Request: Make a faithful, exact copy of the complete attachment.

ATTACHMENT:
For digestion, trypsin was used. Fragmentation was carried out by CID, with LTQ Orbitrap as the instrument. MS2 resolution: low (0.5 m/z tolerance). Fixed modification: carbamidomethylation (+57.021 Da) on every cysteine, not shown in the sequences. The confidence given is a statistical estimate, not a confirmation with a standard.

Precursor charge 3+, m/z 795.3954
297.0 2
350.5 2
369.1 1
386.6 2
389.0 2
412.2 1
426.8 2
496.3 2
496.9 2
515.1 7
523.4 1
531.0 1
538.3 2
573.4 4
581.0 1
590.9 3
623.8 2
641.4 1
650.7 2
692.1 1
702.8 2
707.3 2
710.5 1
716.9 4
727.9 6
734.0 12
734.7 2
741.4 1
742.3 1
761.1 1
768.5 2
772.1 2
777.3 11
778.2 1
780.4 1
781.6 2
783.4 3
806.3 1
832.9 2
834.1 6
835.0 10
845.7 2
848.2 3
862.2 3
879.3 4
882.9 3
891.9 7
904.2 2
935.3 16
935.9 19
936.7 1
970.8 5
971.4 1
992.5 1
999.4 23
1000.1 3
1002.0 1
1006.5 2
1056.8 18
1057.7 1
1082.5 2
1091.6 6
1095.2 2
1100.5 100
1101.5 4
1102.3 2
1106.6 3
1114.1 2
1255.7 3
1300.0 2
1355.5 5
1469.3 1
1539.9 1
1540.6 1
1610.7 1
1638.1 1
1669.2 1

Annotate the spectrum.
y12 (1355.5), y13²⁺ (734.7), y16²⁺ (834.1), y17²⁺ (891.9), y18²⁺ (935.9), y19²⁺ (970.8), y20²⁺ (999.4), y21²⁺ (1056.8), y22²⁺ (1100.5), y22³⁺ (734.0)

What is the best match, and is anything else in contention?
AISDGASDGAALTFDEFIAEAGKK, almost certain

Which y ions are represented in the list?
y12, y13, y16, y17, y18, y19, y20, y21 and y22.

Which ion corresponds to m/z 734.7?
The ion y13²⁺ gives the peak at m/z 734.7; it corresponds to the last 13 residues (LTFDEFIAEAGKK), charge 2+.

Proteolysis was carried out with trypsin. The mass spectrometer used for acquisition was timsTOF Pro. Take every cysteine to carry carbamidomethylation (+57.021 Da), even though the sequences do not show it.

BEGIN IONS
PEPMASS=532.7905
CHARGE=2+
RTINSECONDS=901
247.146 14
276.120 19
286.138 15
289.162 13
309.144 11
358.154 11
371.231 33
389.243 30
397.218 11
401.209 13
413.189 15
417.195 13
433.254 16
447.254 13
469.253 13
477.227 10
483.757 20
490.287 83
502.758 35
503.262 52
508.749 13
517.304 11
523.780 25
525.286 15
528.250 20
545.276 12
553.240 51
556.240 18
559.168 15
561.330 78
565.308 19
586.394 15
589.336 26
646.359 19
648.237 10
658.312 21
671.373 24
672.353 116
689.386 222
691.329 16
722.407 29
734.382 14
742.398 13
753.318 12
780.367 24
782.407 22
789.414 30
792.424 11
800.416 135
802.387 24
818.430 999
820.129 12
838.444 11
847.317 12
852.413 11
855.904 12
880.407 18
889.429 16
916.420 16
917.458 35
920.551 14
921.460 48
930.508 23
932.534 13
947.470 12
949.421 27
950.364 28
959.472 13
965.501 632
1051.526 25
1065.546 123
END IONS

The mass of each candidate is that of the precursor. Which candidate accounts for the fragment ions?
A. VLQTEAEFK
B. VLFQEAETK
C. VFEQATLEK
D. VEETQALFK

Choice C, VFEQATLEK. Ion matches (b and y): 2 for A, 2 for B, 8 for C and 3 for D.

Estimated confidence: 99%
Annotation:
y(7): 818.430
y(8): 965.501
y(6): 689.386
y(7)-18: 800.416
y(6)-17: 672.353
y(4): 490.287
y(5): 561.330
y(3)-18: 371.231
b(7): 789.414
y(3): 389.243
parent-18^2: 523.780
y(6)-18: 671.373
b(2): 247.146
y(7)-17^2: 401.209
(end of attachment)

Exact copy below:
For digestion, trypsin was used. Fragmentation was carried out by CID, with LTQ Orbitrap as the instrument. MS2 resolution: low (0.5 m/z tolerance). Fixed modification: carbamidomethylation (+57.021 Da) on every cysteine, not shown in the sequences. The confidence given is a statistical estimate, not a confirmation with a standard.

Precursor charge 3+, m/z 795.3954
297.0 2
350.5 2
369.1 1
386.6 2
389.0 2
412.2 1
426.8 2
496.3 2
496.9 2
515.1 7
523.4 1
531.0 1
538.3 2
573.4 4
581.0 1
590.9 3
623.8 2
641.4 1
650.7 2
692.1 1
702.8 2
707.3 2
710.5 1
716.9 4
727.9 6
734.0 12
734.7 2
741.4 1
742.3 1
761.1 1
768.5 2
772.1 2
777.3 11
778.2 1
780.4 1
781.6 2
783.4 3
806.3 1
832.9 2
834.1 6
835.0 10
845.7 2
848.2 3
862.2 3
879.3 4
882.9 3
891.9 7
904.2 2
935.3 16
935.9 19
936.7 1
970.8 5
971.4 1
992.5 1
999.4 23
1000.1 3
1002.0 1
1006.5 2
1056.8 18
1057.7 1
1082.5 2
1091.6 6
1095.2 2
1100.5 100
1101.5 4
1102.3 2
1106.6 3
1114.1 2
1255.7 3
1300.0 2
1355.5 5
1469.3 1
1539.9 1
1540.6 1
1610.7 1
1638.1 1
1669.2 1

Annotate the spectrum.
y12 (1355.5), y13²⁺ (734.7), y16²⁺ (834.1), y17²⁺ (891.9), y18²⁺ (935.9), y19²⁺ (970.8), y20²⁺ (999.4), y21²⁺ (1056.8), y22²⁺ (1100.5), y22³⁺ (734.0)

What is the best match, and is anything else in contention?
AISDGASDGAALTFDEFIAEAGKK, almost certain

Which y ions are represented in the list?
y12, y13, y16, y17, y18, y19, y20, y21 and y22.

Which ion corresponds to m/z 734.7?
The ion y13²⁺ gives the peak at m/z 734.7; it corresponds to the last 13 residues (LTFDEFIAEAGKK), charge 2+.

Proteolysis was carried out with trypsin. The mass spectrometer used for acquisition was timsTOF Pro. Take every cysteine to carry carbamidomethylation (+57.021 Da), even though the sequences do not show it.

BEGIN IONS
PEPMASS=532.7905
CHARGE=2+
RTINSECONDS=901
247.146 14
276.120 19
286.138 15
289.162 13
309.144 11
358.154 11
371.231 33
389.243 30
397.218 11
401.209 13
413.189 15
417.195 13
433.254 16
447.254 13
469.253 13
477.227 10
483.757 20
490.287 83
502.758 35
503.262 52
508.749 13
517.304 11
523.780 25
525.286 15
528.250 20
545.276 12
553.240 51
556.240 18
559.168 15
561.330 78
565.308 19
586.394 15
589.336 26
646.359 19
648.237 10
658.312 21
671.373 24
672.353 116
689.386 222
691.329 16
722.407 29
734.382 14
742.398 13
753.318 12
780.367 24
782.407 22
789.414 30
792.424 11
800.416 135
802.387 24
818.430 999
820.129 12
838.444 11
847.317 12
852.413 11
855.904 12
880.407 18
889.429 16
916.420 16
917.458 35
920.551 14
921.460 48
930.508 23
932.534 13
947.470 12
949.421 27
950.364 28
959.472 13
965.501 632
1051.526 25
1065.546 123
END IONS

The mass of each candidate is that of the precursor. Which candidate accounts for the fragment ions?
A. VLQTEAEFK
B. VLFQEAETK
C. VFEQATLEK
D. VEETQALFK

Choice C, VFEQATLEK. Ion matches (b and y): 2 for A, 2 for B, 8 for C and 3 for D.

Estimated confidence: 99%
Annotation:
y(7): 818.430
y(8): 965.501
y(6): 689.386
y(7)-18: 800.416
y(6)-17: 672.353
y(4): 490.287
y(5): 561.330
y(3)-18: 371.231
b(7): 789.414
y(3): 389.243
parent-18^2: 523.780
y(6)-18: 671.373
b(2): 247.146
y(7)-17^2: 401.209